The pain of not knowing
Krizna Gomez August 21, 2017
Around a hundred civilian-dressed members of the Venezuelan Intelligence, the National Guard, the police, and armed civilian groups barge into the building, firing at the door. A helicopter flies to ensure success of the commando operation from above. The target and the three people with him rush to the back door to escape the operatives. They successfully evade their would-be captors, except one. Within seconds, the armed men swarm the unlucky one and arrest him, and later allegedly take him to one of the most notorious political prisons in the capital of Caracas—an imposing pyramidal structure that used to be an icon of this country’s economic success.
This story could very well be that of criminal fugitives being hunted down by the law. But it isn’t.
The target was the mayor of a town called Campo Elías in the state of Mérida, Omar Lares, and the three people with him were his wife and two sons. The building that the operatives fired at was not some abandoned hideout for criminals. It was their home. His supposed crime? Being in the political opposition. And the one they took, Juan Pedro Lares, was one of his sons. Failing to capture his father, they took him anyway to serve as a political pawn to force Mayor Lares to turn himself in before a government now widely considered as a dictatorship.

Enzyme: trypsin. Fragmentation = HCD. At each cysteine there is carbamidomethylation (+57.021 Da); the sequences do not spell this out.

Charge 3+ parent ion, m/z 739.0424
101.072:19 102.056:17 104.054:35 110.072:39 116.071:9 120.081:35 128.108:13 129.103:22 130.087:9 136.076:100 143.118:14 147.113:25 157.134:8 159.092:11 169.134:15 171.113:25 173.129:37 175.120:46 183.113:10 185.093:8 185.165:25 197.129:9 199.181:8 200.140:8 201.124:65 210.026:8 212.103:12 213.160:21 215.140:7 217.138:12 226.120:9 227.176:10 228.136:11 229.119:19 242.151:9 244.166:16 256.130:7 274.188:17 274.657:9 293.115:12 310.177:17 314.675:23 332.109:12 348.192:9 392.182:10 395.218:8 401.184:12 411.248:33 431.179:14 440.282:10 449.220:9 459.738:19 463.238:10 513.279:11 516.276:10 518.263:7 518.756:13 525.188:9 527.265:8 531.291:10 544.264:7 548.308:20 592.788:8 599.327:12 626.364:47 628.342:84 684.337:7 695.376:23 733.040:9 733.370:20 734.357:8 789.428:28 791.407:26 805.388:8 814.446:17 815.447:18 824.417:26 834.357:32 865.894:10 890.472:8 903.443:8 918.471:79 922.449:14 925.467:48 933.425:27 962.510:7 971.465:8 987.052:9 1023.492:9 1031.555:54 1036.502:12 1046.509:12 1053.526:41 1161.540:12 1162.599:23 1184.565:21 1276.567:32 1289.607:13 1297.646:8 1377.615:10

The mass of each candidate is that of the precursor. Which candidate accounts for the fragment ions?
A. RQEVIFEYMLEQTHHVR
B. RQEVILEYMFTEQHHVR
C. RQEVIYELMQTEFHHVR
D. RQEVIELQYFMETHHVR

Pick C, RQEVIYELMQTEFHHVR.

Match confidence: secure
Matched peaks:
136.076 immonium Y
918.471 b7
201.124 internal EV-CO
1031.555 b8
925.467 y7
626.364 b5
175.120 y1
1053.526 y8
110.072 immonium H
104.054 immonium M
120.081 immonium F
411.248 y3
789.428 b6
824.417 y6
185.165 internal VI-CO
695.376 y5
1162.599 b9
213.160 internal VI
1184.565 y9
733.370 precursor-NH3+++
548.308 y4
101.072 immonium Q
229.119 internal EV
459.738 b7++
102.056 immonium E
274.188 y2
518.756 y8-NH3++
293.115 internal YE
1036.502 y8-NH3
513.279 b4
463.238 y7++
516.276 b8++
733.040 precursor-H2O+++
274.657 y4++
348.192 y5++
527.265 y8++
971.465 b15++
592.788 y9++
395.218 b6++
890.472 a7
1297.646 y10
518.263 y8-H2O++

Since then, his mother, Ramona Colmenares Lares, had travelled to every place she would hear rumors of him being in, including the pyramidal prison of El Helicoide in Caracas. Ramona, shuddering from an indescribable cloud of fear at each government denial of his whereabouts, had knocked at every door she could to find her son—at the Colombian Foreign Ministry (she and her son have Colombian nationality), human rights NGOs, government offices, and the media. Juan Pedro was only 23, and his only crime was to be his father’s son.
When we at Dejusticia received the plea for support on the case by our partner, Provea, one of the most respected human rights NGOs in Venezuela, specifically to reach out to the Colombian Foreign Ministry, a familiar dread and old refrain of painful stories came back to me.
When I was still working in the Philippines, I had a very specific issue to deal with—extrajudicial killings and enforced disappearances. That was all I did during those years. I worked in communities that had the highest number of extrajudicial killings and disappearances—from mountain provinces where the communist insurgency was still raging, to seemingly peaceful island oases where the fear of never being heard of again was a constant reality. But the one that had left me transformed during those years was when I traveled for several months with two women—Edita Burgos, the mother of the disappeared activist, Jonas Burgos, and Mary Aileen Bacalso, the head of the Asian Federation Against Involuntary Disappearances whose husband was once taken from her—giving talks around the Philippines about the terror of these crimes. Aileen has become one of the iconic fighters of the cause, uniting with mothers from Argentina and other parts of Latin America whose family were disappeared at the hands of the dictators of the 60s to the 80s in that region, as well families from other parts of the world.